There should be a page limit

From a jacket of his 2020 book.

I see Nick Kristof's lawyers have filed 100 pages of stuff with the Oregon secretary of state, trying to prove that he was an Oregon resident in 2019, even though he voted in New York through November of 2020. That's up quite a bit from their original 15-page legal memo on the subject. You wonder how much of Diane von F├╝rstenberg's money the lawyers are vacuuming up.

They keep making a big deal out of the fact that under New York's loosey-goosey voter registration system, if you have two residences in New York, you can vote at either one. Swell, but it's hard to see how that is relevant to the question at hand, which is whether the man was a resident of Oregon in 2019, as required by the state constitution.

The facts remain as follows:

1. It is illegal to vote in New York if you claim that you are eligible to vote in another state.

2. If you vote in another state, you are no longer a resident of Oregon for voting purposes.

And so Kristof, by voting in New York in November 2020, effectively admitted that he was not an Oregon resident for voter eligibility purposes at that time. If he voted in New York knowing that he was really an Oregon resident, that would have been a felony under New York law.

Because he voted in New York so recently, the only way he could run for governor of Oregon is if somehow the candidate eligibility rules in the Oregon Constitution and the voter eligibility rules in the Oregon statutes assign different meanings to the word "resident." That seems quite a dubious proposition. In fact, interestingly, the courts in New York have ruled that residency for election purposes should be judged by the same criteria regardless of whether voter eligibility or candidate eligibilty is at issue.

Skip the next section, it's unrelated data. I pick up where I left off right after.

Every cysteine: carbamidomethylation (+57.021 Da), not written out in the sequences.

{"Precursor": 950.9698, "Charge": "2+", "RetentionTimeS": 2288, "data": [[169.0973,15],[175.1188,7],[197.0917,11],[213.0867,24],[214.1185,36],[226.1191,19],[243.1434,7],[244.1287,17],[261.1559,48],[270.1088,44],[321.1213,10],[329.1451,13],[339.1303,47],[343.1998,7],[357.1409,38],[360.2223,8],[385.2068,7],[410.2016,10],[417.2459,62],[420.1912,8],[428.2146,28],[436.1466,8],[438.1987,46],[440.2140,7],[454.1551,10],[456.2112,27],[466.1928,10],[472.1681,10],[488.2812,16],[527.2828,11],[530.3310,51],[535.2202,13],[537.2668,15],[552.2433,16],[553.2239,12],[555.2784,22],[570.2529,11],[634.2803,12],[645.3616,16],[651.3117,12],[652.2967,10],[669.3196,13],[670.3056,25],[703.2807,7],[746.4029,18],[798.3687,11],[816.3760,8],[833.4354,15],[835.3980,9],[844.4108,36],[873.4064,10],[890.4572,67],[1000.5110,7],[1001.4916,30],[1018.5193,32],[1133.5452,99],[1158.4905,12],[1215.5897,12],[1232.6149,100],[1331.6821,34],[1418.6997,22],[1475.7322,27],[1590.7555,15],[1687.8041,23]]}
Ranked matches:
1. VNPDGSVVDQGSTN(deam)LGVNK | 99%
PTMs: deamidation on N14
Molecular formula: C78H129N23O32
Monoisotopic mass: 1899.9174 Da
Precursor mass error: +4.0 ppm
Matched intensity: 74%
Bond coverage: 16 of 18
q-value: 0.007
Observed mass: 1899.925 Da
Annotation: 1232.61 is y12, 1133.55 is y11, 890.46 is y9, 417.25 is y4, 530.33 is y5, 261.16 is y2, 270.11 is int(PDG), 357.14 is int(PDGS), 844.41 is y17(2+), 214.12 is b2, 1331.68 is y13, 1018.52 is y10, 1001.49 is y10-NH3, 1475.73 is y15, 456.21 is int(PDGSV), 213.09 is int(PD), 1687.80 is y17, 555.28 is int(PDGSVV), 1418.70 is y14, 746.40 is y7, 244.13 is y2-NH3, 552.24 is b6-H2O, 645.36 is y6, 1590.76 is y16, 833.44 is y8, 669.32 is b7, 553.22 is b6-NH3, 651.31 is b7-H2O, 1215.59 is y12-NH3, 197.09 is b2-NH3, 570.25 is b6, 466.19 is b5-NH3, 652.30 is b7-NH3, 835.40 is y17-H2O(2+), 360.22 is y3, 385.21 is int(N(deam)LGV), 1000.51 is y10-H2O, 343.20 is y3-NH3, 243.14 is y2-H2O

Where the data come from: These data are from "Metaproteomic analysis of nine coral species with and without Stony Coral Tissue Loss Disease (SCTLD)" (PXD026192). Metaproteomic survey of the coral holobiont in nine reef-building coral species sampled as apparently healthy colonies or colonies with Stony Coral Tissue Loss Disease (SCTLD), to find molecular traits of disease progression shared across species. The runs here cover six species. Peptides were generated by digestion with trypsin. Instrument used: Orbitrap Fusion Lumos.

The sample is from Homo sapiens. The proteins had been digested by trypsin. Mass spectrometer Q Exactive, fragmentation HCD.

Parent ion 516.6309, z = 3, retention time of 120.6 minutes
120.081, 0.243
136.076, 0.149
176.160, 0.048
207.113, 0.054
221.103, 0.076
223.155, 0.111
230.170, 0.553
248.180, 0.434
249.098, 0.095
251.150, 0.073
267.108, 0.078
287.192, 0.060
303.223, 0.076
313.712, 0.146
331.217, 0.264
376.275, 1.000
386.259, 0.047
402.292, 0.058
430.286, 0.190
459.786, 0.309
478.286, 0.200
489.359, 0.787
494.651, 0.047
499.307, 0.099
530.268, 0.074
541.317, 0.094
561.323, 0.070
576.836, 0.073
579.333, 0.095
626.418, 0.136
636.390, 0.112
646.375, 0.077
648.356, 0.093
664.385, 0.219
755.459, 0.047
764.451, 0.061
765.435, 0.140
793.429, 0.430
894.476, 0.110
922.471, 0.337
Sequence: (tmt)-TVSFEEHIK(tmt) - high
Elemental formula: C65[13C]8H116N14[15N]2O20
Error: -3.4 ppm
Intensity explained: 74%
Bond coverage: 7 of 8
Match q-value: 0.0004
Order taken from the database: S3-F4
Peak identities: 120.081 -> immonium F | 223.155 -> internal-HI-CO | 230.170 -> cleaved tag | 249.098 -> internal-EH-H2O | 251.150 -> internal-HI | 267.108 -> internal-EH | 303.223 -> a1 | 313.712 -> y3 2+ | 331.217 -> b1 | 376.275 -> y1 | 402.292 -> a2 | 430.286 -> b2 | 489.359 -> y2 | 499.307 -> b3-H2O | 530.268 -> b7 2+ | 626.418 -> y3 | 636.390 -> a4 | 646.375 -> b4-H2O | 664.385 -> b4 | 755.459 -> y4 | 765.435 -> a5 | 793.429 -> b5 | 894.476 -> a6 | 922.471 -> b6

Regardless of how the spineless denizens of Salem rule on the legal matter, Kristof has a lot of nerve pushing his candidacy despite his obvious faux pas. If you need 100 pages to establish that you're eligible to run for an office, you shouldn't be running.

He might make a better governor than any of the alternatives – maybe – but there's this thing called the rule of law, and we ought to try to live by it.

And I still would love to see his tax returns.


  1. Rule of law is for the little people.

    Oh wait, no it isn't, if you're little enough and stay in the correct neighborhoods, you can fire off a hundred rounds a night at each other without consequence. (Strangely, that never happens in the west hills.)

    That's our rule of law now.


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